I’ve been looking into lighting for a long time, and I have been looking at multiple vendors as evidenced on my links page. I’ve been holding out on buying something since there have been a lot of new products that came to the market over the last few years. But now as I’m working in the fuselage I realized I should figure out what to get because I want to put an anti-collision light on the belly of the fuselage, so I need to figure out how and where to mount that now, and get wiring run.
Luckily I’ve done a lot of research into the available options. My priorities are that the lights must be LED-based, synchronizable for flashing, and have options available that make sense for installing atop the rudder, since that is the only spot provided on the tail (no place to put a rear-facing anti-collision light like most other planes have). I narrowed down to two options – Aveo and Whelen.
I decided to go with the Whelen Microburst III lights for the wingtips, and Vertex lights for anti-collision/beacons on the top of the rudder and bottom of the fuselage. Whelen won out for me because they seem to stand behind their products, offering a 5 year warranty and many postive reviews on Aircraft Spruce. I really wanted to like Aveo, but the reviews for Aveo products on Aircraft Spruce seem to be inconsistent – some people love them, others complain of warranty requests going unanswered. Aveo’s lights are designed around an epoxy resin encasement, which is great for sealing out moisture, but the resin will yellow and haze over time due to actinic degradation. Aveo explicitly excludes warranty claims for this, and the manuals say the lights must be covered if left outside in sunlight. In contrast, the Whelen lights use a replaceable clear dome.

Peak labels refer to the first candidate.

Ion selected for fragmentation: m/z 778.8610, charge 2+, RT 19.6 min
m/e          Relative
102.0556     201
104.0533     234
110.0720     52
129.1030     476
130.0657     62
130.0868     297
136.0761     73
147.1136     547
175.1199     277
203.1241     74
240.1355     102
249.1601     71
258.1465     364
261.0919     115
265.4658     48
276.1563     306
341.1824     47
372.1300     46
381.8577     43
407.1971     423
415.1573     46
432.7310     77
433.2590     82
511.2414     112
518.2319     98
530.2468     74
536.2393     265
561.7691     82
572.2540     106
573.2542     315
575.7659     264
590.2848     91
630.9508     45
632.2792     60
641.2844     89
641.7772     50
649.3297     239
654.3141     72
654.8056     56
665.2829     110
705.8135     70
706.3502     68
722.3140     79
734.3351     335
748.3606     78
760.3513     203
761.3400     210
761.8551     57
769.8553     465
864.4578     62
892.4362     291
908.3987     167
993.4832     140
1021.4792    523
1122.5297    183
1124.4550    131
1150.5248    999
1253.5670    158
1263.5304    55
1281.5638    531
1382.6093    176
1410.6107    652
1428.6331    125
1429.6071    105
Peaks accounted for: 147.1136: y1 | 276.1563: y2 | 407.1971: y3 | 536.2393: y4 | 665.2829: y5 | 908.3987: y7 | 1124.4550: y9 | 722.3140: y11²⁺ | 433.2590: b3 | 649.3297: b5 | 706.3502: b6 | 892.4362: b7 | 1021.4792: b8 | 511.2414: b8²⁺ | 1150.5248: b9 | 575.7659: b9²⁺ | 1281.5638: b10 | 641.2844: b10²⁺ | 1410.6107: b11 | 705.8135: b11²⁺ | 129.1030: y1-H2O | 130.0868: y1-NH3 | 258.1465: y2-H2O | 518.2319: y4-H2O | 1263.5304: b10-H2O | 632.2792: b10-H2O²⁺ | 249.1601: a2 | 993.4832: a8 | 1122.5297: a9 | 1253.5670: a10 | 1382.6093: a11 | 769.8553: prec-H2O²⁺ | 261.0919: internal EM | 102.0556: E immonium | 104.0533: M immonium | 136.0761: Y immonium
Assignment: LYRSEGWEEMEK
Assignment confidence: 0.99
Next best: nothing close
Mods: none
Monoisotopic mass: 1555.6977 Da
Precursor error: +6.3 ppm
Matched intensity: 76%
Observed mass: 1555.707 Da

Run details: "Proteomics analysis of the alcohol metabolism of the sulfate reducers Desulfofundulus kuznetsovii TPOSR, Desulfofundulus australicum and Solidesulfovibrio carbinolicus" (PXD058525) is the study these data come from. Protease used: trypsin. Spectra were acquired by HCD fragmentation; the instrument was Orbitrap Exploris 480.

Two other companies I considered (Avio, JMH/Thiessen) are not US-based, so I’m not sure how well they’re supported, nor how well they work… and I’m just not willing to take a chance on them, given the cost.
Aveo bothered me for other reasons too. Their website touts new models of lights such as the Powerburst NG and DroneV products, but I couldn’t find a single place to buy them, and my email inquiries to their sales address went unanswered.
I’m going to try out these Whelen lights on the bench before I go further, to make sure they work the way I expect and can all be synchronized. The Vertex light series is actually marketed for emergency vehicles (police, ambulance, etc.), but they seem to be a great option to use for anti-collision lights: one on the top of the rudder, and one on the belly of the fuselage, while the Microburst is a 3-in-1 design that covers red and green nav lights, flashing anti-collision, and rear-facing position lights all in one compact and affordable package for the wingtips.